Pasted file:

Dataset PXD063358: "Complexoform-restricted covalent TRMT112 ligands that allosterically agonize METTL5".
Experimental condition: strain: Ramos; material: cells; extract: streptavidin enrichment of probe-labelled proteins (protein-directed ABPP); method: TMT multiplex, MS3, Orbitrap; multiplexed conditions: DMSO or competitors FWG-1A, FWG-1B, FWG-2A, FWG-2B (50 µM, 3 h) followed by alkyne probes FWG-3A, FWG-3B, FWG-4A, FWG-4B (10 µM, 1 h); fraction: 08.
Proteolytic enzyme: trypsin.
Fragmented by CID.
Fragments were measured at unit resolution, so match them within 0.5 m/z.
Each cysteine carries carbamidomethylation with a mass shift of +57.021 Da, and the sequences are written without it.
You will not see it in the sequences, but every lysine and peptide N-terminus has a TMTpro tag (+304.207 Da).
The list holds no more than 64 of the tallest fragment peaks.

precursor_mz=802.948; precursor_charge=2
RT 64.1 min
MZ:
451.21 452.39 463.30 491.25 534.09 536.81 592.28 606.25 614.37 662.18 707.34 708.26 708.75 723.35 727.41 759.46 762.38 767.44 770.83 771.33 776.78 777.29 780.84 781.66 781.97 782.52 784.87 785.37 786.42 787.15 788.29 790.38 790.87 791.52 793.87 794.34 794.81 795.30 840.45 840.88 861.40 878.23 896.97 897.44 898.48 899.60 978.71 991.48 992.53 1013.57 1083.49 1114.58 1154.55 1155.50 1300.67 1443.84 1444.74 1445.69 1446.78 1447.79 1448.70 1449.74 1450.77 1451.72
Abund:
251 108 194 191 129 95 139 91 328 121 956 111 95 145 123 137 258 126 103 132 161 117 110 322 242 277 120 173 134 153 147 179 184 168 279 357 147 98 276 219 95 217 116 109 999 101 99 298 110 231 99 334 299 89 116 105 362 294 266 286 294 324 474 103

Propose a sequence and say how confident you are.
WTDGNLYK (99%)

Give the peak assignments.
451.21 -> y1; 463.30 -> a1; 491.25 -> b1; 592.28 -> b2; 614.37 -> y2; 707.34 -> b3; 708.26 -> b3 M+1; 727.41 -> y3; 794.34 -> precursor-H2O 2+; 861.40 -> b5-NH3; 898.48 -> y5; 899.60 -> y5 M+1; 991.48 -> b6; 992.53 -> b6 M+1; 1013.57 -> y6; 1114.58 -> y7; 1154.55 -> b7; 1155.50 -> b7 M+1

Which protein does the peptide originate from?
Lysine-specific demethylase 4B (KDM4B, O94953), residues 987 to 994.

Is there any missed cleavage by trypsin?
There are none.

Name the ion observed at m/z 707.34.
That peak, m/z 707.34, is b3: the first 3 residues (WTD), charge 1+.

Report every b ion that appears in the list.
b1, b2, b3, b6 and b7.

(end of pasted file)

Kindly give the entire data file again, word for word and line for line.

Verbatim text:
Dataset PXD063358: "Complexoform-restricted covalent TRMT112 ligands that allosterically agonize METTL5".
Experimental condition: strain: Ramos; material: cells; extract: streptavidin enrichment of probe-labelled proteins (protein-directed ABPP); method: TMT multiplex, MS3, Orbitrap; multiplexed conditions: DMSO or competitors FWG-1A, FWG-1B, FWG-2A, FWG-2B (50 µM, 3 h) followed by alkyne probes FWG-3A, FWG-3B, FWG-4A, FWG-4B (10 µM, 1 h); fraction: 08.
Proteolytic enzyme: trypsin.
Fragmented by CID.
Fragments were measured at unit resolution, so match them within 0.5 m/z.
Each cysteine carries carbamidomethylation with a mass shift of +57.021 Da, and the sequences are written without it.
You will not see it in the sequences, but every lysine and peptide N-terminus has a TMTpro tag (+304.207 Da).
The list holds no more than 64 of the tallest fragment peaks.

precursor_mz=802.948; precursor_charge=2
RT 64.1 min
MZ:
451.21 452.39 463.30 491.25 534.09 536.81 592.28 606.25 614.37 662.18 707.34 708.26 708.75 723.35 727.41 759.46 762.38 767.44 770.83 771.33 776.78 777.29 780.84 781.66 781.97 782.52 784.87 785.37 786.42 787.15 788.29 790.38 790.87 791.52 793.87 794.34 794.81 795.30 840.45 840.88 861.40 878.23 896.97 897.44 898.48 899.60 978.71 991.48 992.53 1013.57 1083.49 1114.58 1154.55 1155.50 1300.67 1443.84 1444.74 1445.69 1446.78 1447.79 1448.70 1449.74 1450.77 1451.72
Abund:
251 108 194 191 129 95 139 91 328 121 956 111 95 145 123 137 258 126 103 132 161 117 110 322 242 277 120 173 134 153 147 179 184 168 279 357 147 98 276 219 95 217 116 109 999 101 99 298 110 231 99 334 299 89 116 105 362 294 266 286 294 324 474 103

Propose a sequence and say how confident you are.
WTDGNLYK (99%)

Give the peak assignments.
451.21 -> y1; 463.30 -> a1; 491.25 -> b1; 592.28 -> b2; 614.37 -> y2; 707.34 -> b3; 708.26 -> b3 M+1; 727.41 -> y3; 794.34 -> precursor-H2O 2+; 861.40 -> b5-NH3; 898.48 -> y5; 899.60 -> y5 M+1; 991.48 -> b6; 992.53 -> b6 M+1; 1013.57 -> y6; 1114.58 -> y7; 1154.55 -> b7; 1155.50 -> b7 M+1

Which protein does the peptide originate from?
Lysine-specific demethylase 4B (KDM4B, O94953), residues 987 to 994.

Is there any missed cleavage by trypsin?
There are none.

Name the ion observed at m/z 707.34.
That peak, m/z 707.34, is b3: the first 3 residues (WTD), charge 1+.

Report every b ion that appears in the list.
b1, b2, b3, b6 and b7.